Psychological support strategies in hospitalized burn patients: a quality performance improvement assessment [abstract #211]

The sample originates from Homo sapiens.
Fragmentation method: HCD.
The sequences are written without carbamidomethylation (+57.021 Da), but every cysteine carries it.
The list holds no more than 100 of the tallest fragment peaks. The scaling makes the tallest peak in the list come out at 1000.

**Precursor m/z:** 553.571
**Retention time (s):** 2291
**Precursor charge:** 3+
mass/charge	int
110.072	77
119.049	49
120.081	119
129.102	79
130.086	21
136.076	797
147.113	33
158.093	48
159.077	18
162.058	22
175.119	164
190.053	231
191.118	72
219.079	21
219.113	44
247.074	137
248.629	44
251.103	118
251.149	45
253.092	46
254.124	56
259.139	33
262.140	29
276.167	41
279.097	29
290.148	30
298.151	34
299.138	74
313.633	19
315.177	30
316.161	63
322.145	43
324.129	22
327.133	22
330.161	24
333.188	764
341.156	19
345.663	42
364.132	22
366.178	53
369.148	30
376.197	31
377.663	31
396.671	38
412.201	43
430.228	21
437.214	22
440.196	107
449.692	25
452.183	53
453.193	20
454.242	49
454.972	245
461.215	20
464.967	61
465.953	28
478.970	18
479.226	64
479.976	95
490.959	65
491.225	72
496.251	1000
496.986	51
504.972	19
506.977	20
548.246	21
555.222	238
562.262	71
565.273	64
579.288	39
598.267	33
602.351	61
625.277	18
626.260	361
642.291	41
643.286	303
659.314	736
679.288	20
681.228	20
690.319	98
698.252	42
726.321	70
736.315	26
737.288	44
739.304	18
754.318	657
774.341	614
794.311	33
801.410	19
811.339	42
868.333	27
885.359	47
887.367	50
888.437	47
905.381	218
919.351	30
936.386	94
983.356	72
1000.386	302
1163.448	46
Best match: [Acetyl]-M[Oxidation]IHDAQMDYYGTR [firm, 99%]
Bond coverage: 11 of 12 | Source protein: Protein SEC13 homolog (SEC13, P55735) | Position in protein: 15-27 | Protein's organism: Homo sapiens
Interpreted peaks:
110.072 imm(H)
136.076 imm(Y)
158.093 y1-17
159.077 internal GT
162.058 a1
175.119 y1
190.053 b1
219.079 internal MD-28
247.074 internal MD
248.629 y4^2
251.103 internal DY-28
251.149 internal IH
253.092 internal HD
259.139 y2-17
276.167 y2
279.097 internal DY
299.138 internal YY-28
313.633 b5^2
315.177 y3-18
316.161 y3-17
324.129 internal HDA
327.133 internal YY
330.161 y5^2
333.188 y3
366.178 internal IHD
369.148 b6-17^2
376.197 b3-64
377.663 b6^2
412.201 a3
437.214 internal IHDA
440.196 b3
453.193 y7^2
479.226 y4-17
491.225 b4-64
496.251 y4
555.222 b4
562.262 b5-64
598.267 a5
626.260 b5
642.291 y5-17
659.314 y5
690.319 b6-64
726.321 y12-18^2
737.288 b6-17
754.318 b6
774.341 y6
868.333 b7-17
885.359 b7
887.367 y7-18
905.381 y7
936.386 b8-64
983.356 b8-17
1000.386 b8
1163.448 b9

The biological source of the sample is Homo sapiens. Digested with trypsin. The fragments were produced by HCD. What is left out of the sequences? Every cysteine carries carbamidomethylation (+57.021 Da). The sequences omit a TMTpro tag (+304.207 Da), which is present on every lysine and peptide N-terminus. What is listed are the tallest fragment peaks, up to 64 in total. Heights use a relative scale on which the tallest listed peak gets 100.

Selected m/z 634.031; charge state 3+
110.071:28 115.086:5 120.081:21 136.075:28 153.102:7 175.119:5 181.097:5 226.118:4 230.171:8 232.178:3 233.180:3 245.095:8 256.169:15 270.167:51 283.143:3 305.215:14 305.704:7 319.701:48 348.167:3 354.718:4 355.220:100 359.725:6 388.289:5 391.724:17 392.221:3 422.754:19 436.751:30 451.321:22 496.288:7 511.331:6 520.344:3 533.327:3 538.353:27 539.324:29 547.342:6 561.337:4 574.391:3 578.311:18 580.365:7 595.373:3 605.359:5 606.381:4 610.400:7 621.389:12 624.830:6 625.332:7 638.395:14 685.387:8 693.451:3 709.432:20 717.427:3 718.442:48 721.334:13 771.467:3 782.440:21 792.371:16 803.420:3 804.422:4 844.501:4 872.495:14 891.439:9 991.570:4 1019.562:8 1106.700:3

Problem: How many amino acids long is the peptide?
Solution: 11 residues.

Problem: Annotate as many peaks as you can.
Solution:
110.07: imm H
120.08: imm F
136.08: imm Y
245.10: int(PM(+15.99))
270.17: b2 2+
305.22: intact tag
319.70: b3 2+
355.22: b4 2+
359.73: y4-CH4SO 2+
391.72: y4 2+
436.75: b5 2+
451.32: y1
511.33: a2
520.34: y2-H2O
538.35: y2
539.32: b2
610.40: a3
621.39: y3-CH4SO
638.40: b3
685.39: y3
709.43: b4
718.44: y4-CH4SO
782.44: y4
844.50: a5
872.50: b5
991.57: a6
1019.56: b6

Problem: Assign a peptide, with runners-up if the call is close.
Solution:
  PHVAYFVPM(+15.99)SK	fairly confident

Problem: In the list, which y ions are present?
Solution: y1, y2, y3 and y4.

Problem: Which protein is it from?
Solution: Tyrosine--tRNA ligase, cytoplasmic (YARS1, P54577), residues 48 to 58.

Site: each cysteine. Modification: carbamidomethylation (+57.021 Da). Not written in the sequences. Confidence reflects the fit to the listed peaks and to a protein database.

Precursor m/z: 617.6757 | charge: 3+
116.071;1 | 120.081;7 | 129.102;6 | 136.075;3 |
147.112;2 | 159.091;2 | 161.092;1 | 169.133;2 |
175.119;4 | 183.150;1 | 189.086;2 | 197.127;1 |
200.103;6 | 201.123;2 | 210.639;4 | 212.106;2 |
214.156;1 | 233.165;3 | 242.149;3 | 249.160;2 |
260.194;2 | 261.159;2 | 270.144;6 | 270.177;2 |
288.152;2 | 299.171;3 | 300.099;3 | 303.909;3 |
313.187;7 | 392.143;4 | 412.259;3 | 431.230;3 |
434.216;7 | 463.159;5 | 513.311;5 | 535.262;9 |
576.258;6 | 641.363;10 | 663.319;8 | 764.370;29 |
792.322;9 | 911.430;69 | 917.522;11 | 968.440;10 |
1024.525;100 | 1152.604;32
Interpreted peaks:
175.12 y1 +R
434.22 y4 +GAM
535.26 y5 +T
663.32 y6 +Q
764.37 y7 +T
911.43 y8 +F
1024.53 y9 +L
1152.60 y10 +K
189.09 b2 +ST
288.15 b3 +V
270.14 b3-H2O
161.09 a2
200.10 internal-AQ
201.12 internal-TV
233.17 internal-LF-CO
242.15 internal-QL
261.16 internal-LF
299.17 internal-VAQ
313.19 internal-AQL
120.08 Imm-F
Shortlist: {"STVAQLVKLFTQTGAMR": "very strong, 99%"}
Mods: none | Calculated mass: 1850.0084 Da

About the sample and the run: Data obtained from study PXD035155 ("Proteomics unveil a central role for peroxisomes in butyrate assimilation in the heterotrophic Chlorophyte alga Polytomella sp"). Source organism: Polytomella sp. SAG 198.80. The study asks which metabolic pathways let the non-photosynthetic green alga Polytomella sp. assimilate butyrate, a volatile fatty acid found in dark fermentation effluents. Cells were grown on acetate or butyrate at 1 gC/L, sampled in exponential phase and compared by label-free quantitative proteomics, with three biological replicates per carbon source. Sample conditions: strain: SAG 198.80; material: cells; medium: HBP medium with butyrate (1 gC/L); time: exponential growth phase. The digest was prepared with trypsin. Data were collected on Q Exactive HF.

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Introduction: Psychological intervention and support is an integral part of a burn recovery. Working in a Level I trauma center which serves a five state area creates an additional set of challenges for the psychosocial team. Early and consistent interventions by social work/case management, child life and chaplaincy can create a safe and healing environment for patients and families which contribute to positive outcomes. Methods: Creating this community of support starts in the acute setting and is offered throughout the hospitalization and into the months and years post injury. Assessments upon admission reveal individual patient and family needs but the importance of frequent and consistent involvement for the duration of the hospitalization and during follow up care can significantly affect outcomes. Every burn patient is expected to have a consult to every discipline within the psychosocial team including social work/case management, chaplaincy, and child life (if applicable). These consults remain in the electronic medical record until the consult has been completed. During this consult the social worker assesses the appropriateness for any/all of our psychological programs offered at our burn center. These programs are offered during and after the inpatient admission. The implementation of these programs is discussed in our weekly provider care rounds and all team members are encouraged to provide input into what programs would be suitable for each patient/family. Results: A random retrospective quality performance assessment of 30 patients admitted to the burn center during 2014 was completed. The length of stay for these patients ranged from 1 to 126 days. One hundred percent of the 30 patients were seen by social work/case management. All five children had child life consults completed. In addition there was one adult patient who was also seen by child life. Chaplaincy saw 17 of the 30 patients. Conclusions: A consistent approach to psychosocial interventions facilitates optimal psychosocial support. Ongoing outreach, education, and communication with our referral sources are crucial to long term positive psychological outcomes for burn survivors and their families. Applicability of Research to Practice: Eliciting feedback and satisfaction surveys from patients and that specifically address their experiences of being hospitalized regionally could further support ongoing psychological programming.